Given my last 20 years have been in education and not entertainment I don’t get VIP backstage access at Glastonbury but I do get special treatment at a festival of another kind – a festival of education in the sciences called Lindau-Nobel.
“I once met Chancellor Merkel for drinks at Lindau-Nobel”
Lindau-Nobel is a “stealth” World Economic Forum with the leaders of various companies and countries convening to mix it up with Nobel Laureates (39 Nobel Laureates at the 2019 edition) on the charming medieval island of Lindau in Lake Constance. I once had an intimate lunch with the President Tan of Singapore and met Chancellor Merkel for drinks at Lindau-Nobel.
The conference comes into its own when 580 lucky scholarship students, called Young Scientists, spend the better part of a week learning from their Nobel prize winning heroes, forming relationships with scientists from around the world, and if they are really lucky – securing a Nobel Laureate as a thesis and career mentor. Lindau-Nobel is different from Glastonbury in a few ways:
- The hotel rooms in Lindau are straight from Peter Sellers’ Pink Panther movies, polished brass, green granite, painfully weak air-conditioning and all; the view is pretty awesome though
Lindau view; just a bit more luxe than Glasto
- The Nobel Laureate “performers” are a bit older
Nobel Laureate Group photo or “lotta brain”
- The drugs used by aforesaid “performers” really are for medicinal and life-saving purposes
There are similarities in that both Glastonbury and Lindau-Nobel are celebrations of excellence in their field and optimism. Excellence in that the Nobel prize is the “apex brand” in education. Even Harvard needs some of that Swedish sparkle (no, not ABBA; the Nobel Foundation is based in Stockholm).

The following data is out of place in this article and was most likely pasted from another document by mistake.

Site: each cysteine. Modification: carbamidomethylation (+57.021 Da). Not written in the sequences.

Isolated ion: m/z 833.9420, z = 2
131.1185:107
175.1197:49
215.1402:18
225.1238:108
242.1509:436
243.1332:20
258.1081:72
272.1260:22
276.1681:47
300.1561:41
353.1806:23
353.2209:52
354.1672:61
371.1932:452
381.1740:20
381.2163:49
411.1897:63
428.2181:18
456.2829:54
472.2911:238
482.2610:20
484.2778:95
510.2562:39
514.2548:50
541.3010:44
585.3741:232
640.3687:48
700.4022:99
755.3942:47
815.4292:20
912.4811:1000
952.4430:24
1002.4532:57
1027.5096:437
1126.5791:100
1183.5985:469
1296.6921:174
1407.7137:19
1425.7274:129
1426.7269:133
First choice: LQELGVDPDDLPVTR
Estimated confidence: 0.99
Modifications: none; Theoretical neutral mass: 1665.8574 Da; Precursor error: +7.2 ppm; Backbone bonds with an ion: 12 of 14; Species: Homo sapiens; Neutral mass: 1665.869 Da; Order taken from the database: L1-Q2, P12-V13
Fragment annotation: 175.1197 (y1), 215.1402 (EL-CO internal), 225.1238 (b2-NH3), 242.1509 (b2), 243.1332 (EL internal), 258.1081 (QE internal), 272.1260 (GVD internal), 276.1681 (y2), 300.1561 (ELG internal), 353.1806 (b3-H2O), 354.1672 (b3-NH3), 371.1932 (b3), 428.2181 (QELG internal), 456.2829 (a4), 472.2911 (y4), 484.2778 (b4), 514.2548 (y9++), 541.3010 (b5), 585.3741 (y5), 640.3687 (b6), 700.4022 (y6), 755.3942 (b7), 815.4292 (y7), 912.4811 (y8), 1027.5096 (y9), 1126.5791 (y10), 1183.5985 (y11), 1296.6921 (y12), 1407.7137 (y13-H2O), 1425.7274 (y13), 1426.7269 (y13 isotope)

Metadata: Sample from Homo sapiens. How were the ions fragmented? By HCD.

And optimism because in the face of climate change, political upheaval, post-factual society the folks at Lindau-Nobel believe science led by love for humanity will save the day.
I moderated a panel on the final day on “How Science Can Change The World For The Better” with two Nobel Laureates in Physics, a Turing Prize winner, a woman who IS going to Mars and a guy who has a serious and well-funded 30-year-plan to get fusion power to work.
There were 580 young scientists in the crowd who were going to work through every weekend to save the world. This is a crowd worth partying with. I love education festivals.”
Line dancing is for scientists too
• Karan Khemka was partner and head of the international education practice at Parthenon-EY for 16 years and now serves on boards at global education companies.